I know not everyone is aspiring to pen the next Fifty Shades-ish megahit, and I personally am not trying to come up with the equivalent of a Trout Mask Replica. But that kind of range in... what? Goals? needs to be factored into the discussion a little more prominently, because the idea that "readers don't want their time wasted" starts to lose it's meaning if the underlying idea is that readers are just looking to burn through familiar product as efficiently as possible.

Am I harping on this too much? Is it all that zine/punk label stuff I grew up on that's making me so wary of what intermediaries will do to what I've written?

Tuesday, January 21, 2014

Mile Marker

It took me close to two and a half years, but I’ve finally finished my first novel.
I guess I technically finished it last weekend, but it’s taken me another full week to make sure I wouldn’t circle around immediately to the first chapter for yet more revisions. But that urge to recast a scene or pick a better turn of phrase didn’t come. I feel like it’s actually in good shape now. I feel like I’m ready to move on to the next part of the project.
When I started, the idea was to see if I could string enough sentences together to tell a story. I wasn’t particularly interested in pushing boundaries, wasn’t trying to blaze any trails. I picked a few simple ideas that had long interested me, and was content to see what mixing them together would bring out.
And man oh man, did mixing those ideas together create some really strange material. A lot of the most satisfying stuff came from pushing myself to solve conflicts or issues with structure as creatively as possible, to really try for something that I could be proud of.
And I am proud of what I’ve written. I’m proud of having done something that has taken on its own shape, that lives entirely outside of my own head, that I can share with others.
In the coming months, while I’m trying to figure out how best to push the manuscript through the square peg/ round hole world of publishing, I’ll be talking more specifically about what inspired me to write this thing, and where I see it going next.
But for now I just want to enjoy the sense of accomplishment that comes with completing the first major step in an arduous process. 

Sunday, November 03, 2013


Working working working with the hopes of having a thing to show you soon.

Sunday, September 08, 2013

Our Aftermath

Don't want to talk much about it just yet, but I have the beginning of an idea for this and am psyched to see the shape it takes as my brain turns it over and over again (endlessly).

Wednesday, August 21, 2013

Books Like Records

Ah, now see? This is what I've been getting at. I suspected it was a common enough comparison (even if handled a bit facetiously by flavorwire), and I'm glad to see I'm not the only one thinking in these terms.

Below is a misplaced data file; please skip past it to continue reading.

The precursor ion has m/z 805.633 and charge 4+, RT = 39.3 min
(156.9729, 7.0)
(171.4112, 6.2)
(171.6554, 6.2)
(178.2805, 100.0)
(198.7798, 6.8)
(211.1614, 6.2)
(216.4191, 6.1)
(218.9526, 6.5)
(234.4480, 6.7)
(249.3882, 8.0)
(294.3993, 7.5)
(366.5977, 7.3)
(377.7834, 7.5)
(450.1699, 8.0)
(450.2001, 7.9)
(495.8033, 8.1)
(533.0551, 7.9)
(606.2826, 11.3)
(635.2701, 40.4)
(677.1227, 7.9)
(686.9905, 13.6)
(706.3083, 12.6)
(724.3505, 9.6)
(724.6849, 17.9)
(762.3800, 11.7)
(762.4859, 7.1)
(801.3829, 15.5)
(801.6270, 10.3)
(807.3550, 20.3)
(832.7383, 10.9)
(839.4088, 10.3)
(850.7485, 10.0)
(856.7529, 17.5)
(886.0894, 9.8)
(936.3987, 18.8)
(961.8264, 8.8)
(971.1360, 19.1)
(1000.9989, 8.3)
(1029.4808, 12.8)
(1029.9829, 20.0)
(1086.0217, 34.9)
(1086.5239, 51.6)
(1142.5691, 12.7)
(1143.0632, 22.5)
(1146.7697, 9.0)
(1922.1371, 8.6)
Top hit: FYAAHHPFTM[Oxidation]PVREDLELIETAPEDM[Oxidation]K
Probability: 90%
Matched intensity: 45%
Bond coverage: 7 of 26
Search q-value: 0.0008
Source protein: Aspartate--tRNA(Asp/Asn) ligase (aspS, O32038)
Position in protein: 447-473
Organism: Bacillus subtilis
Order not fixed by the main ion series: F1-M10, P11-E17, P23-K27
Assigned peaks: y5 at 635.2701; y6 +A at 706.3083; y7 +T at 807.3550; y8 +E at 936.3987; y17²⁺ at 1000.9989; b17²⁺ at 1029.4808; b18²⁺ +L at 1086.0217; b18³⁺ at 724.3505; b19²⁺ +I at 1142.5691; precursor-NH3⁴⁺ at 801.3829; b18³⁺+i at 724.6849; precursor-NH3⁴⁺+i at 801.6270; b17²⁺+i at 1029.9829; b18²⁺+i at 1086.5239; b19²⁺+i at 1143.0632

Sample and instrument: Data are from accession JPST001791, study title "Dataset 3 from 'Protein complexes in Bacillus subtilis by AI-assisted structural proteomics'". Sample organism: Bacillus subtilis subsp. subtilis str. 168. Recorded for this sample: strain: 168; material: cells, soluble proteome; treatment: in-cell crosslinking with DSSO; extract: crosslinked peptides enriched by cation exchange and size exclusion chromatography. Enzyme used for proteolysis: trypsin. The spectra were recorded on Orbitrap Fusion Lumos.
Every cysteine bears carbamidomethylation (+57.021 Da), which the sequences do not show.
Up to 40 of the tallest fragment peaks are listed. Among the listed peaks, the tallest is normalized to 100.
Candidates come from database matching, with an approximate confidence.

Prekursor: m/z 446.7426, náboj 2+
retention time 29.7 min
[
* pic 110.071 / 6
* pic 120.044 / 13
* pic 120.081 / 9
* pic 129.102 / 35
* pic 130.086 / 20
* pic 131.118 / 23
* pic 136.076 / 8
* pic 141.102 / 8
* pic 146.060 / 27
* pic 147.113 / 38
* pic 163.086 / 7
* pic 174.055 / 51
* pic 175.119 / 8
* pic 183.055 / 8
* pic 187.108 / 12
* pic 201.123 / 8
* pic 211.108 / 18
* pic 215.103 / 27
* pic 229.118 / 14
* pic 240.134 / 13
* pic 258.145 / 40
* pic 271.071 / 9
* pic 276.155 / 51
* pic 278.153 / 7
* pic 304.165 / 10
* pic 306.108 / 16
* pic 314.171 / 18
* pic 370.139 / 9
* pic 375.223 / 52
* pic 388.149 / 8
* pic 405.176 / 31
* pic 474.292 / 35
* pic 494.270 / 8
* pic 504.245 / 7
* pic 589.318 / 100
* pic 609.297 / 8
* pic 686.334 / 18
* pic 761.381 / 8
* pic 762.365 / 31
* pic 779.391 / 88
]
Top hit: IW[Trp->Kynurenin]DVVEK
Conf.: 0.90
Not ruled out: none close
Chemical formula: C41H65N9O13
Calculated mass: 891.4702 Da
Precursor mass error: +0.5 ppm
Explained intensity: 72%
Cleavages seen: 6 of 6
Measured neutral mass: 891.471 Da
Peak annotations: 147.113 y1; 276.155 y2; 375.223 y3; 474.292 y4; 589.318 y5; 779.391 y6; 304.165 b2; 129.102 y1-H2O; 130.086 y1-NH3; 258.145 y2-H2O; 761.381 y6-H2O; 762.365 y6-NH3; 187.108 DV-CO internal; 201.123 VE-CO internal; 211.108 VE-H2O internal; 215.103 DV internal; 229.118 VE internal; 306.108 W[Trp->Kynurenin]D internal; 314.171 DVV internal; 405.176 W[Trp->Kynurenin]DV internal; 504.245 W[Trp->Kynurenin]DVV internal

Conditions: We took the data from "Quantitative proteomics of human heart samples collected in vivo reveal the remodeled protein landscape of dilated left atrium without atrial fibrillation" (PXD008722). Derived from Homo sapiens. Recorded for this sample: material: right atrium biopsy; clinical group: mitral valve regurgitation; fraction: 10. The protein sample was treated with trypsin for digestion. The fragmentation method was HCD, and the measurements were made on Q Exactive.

So: small press publishing. At best, they can attract a devoted readership by consistently putting out high-quality work that is catered to more discerning or adventurous tastes. At worst, they - just as indie record labels have so often done - can be horrible at following up on the promises they've made to vulnerable authors who usually aren't in a position to argue.

There's a famous anecdote from a legendary band who talked about doing business with an indie label. I'm not going to search out the direct quote just now, but it ran something along the lines of, "We knew they were screwing us. When they gave us some money, we asked if we could see the accounting behind it. 'Well,' they said, 'you can see the accounting or you can see the money. Which would you like it to be?'" I'll bet there are a million similar stories in the small press publishing world.

And I'm not really sure that small publishing houses have been as successful at developing their brand identities as indie record labels. I get the feeling they haven't found ways to snag the "young eyes" to the same extent that the young ears have been successfully colonized over the years. Every now and then, I'll see a House of Anansi bookbag when I'm on the subway. But they're few and far between, and not as prevalent as the Arts & Crafts buttons I see on jackets and backpacks.

But once again, I think the allure of indie-scaled publishing is that you can stop shaping your work according to what's been landing 6-figure deals in exchange for slowly cultivating a readership that will feel strongly about your work. For projects that won't ever be considered commercially marketable, that seems like a far healthier place to be writing from. All of which is really easy for me to say at this point.